SALT LAKE CITY — Not long before the Japanese bombed Pearl Harbor in December 1941, Ralph Henderson of Arimo, Idaho, was drafted into the Army.
"Sure, there's pride," he said. "There's still pride."
He was eager to serve his country and went to train in Wyoming. But unlike so many other young draftees marching off to war, Henderson would take the closest part of his family with him.
"Boyd went with me," he said.
Ralph's identical twin Boyd signed up after Ralph was drafted. They were born Sept. 6, 1918.
"My mother encouraged me to go with him," said Boyd.
Their mother thought they could look after each other. In fact, four Henderson brothers and a brother-in-law all served at the same time.
The twins were in the barracks in Wyoming when the Japanese attacked Pearl Harbor.
"All of the fellows in the barracks come out and say, did you hear what happened? The Japanese had bombed Pearl Harbor," Ralph said.
They had never heard of Pearl Harbor. But soon they were on their way to North Africa as part of the 805 Tank Destroyer Battalion.
"I was scared," said Boyd. "Scared as can be."
The twins served in separate companies and only saw each other a couple of times in battle, but they were always in each other's thoughts.
"I worried about him all the time," said Boyd.
"Don't you think it would be tough?" Ralph asks.
Ralph worried about whether he would be buried in Italy. Boyd was sure he'd come home. Boyd said he was certain his LDS faith and a blessing before the war would carry him through.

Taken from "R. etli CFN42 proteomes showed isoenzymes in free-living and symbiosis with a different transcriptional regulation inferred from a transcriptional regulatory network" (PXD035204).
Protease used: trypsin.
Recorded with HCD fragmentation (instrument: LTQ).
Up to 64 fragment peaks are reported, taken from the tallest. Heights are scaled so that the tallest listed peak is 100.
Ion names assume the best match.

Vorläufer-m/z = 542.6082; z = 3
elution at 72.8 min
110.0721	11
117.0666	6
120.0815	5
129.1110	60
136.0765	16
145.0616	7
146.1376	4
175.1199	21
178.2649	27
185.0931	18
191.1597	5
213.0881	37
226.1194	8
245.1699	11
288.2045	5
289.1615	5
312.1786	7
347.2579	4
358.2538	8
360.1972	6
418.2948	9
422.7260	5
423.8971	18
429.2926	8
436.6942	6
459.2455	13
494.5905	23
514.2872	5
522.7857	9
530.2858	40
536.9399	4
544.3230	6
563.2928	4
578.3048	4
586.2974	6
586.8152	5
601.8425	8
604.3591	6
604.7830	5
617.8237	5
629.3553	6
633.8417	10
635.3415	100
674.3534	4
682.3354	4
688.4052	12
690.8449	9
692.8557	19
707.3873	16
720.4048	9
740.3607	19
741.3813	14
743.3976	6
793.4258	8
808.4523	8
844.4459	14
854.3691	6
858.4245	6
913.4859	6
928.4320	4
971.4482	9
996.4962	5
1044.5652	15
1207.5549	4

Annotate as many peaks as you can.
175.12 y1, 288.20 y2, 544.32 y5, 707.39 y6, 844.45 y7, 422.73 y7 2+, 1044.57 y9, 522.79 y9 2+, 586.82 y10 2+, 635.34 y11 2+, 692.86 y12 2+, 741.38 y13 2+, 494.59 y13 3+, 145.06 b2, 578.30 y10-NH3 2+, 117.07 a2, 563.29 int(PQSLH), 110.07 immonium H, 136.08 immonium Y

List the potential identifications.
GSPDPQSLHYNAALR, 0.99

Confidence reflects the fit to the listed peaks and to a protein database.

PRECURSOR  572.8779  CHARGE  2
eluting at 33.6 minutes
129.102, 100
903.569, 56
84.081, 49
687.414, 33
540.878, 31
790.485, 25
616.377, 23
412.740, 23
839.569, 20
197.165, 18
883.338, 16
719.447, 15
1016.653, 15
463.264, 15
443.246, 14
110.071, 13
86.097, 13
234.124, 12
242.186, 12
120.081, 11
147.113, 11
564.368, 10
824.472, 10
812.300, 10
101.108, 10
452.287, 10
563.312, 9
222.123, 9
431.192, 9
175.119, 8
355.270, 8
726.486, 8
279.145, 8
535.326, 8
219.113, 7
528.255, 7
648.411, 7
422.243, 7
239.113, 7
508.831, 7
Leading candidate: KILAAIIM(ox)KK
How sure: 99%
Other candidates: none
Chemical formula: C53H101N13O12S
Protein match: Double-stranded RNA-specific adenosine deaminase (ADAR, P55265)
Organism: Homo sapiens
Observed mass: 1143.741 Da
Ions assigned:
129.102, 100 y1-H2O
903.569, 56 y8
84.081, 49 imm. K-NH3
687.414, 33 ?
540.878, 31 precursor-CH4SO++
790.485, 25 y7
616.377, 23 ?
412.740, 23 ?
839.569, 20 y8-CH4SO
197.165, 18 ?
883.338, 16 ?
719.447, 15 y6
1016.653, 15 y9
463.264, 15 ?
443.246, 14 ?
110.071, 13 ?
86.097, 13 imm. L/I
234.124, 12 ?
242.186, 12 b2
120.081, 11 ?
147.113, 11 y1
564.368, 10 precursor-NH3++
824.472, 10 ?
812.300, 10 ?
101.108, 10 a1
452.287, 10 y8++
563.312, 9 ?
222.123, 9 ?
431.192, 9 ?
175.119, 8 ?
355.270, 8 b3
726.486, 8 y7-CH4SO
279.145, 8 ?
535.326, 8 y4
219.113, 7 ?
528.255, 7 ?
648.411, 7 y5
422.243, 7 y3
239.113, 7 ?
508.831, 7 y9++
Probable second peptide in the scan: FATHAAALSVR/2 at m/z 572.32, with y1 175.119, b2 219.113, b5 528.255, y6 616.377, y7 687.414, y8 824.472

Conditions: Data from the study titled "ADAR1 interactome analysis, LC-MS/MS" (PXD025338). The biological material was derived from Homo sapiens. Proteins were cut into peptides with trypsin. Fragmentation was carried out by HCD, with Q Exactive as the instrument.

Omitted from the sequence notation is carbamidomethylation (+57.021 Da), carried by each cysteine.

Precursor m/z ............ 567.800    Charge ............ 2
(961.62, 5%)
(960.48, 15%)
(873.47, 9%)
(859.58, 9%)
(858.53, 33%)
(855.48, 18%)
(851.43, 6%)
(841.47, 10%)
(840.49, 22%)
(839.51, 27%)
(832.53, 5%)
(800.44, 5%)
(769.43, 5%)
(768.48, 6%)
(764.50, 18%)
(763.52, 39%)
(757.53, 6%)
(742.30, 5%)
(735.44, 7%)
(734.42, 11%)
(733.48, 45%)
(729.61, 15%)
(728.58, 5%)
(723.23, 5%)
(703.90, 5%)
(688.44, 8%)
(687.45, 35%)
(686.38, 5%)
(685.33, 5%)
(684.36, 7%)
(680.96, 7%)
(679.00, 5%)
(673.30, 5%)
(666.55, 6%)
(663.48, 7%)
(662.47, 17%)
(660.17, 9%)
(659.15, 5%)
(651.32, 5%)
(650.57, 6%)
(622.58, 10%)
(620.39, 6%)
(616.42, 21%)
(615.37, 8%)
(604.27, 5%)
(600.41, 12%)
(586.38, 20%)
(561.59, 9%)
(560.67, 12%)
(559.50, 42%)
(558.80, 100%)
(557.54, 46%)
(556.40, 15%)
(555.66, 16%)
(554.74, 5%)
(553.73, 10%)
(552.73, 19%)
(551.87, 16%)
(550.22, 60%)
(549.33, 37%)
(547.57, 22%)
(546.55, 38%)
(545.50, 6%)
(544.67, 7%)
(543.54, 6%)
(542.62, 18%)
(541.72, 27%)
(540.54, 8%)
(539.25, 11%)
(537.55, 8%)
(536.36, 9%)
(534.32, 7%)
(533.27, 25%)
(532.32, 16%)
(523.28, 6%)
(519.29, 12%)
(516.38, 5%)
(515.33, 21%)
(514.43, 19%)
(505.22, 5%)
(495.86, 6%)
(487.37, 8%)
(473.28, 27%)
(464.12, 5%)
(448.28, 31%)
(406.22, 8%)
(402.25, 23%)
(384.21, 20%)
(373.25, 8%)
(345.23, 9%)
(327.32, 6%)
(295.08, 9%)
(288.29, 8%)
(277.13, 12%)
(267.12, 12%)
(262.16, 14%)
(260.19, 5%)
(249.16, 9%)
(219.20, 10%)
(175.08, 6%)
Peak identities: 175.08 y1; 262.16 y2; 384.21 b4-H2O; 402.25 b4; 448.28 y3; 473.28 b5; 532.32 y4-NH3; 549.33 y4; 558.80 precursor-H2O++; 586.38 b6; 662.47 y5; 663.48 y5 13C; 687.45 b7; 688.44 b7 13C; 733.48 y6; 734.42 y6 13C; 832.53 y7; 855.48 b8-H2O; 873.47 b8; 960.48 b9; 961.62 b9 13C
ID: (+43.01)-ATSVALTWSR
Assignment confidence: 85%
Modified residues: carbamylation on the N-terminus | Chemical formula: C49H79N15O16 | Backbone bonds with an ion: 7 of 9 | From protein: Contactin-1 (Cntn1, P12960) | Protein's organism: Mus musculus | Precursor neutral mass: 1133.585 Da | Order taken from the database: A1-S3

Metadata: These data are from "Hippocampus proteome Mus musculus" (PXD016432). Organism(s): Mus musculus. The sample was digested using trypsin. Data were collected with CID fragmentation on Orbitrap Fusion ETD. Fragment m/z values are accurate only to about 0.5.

"I remember the blessing I got, and I had full confidence I was going to go through it, and I did," he said.
Boyd commanded six destroyers as the battalion advanced into Italy. As the Germans retreated, the battles were long and fierce.
"Three or four days at a time, and then you would push the Germans farther out," Boyd said.
The unit was decimated.
"We lost them all along the way," he said. "There were casualties."
Boyd captured a German flag at the Coliseum in Rome and had a rare chance to get his photograph taken with it and his brother. More often, they were unaware they were on the same battlefield.
"We were fighting side by side," said Ralph. "But we didn't know Boyd was there and I was there."
Ralph earned a Silver Star and a Bronze Star for heroic actions behind enemy lines. Boyd received a Purple Heart.
"We got a terrible shelling and one of the shells penetrated the armor plating," said Boyd.
Shards of metal from the plating went into his back, but he was back in action after a short stay in the hospital.
As the war wound down, Boyd was in Dachau when they liberated the infamous concentration camp and buried the dead. At first, they had no idea what had been going on there.
"We crossed over the Rhine River into Germany and we smelled this awful smell. We kept going, and it was Camp Dachau," he said. "I felt bad that these people had to die that way."
Both men made it home alive and got into their family lumber business in Idaho. Today, they live near family in southern Idaho.
They said they will always remember the love they felt when they saw each other in the midst of war.
"I always did," said Boyd. "I always had love for him."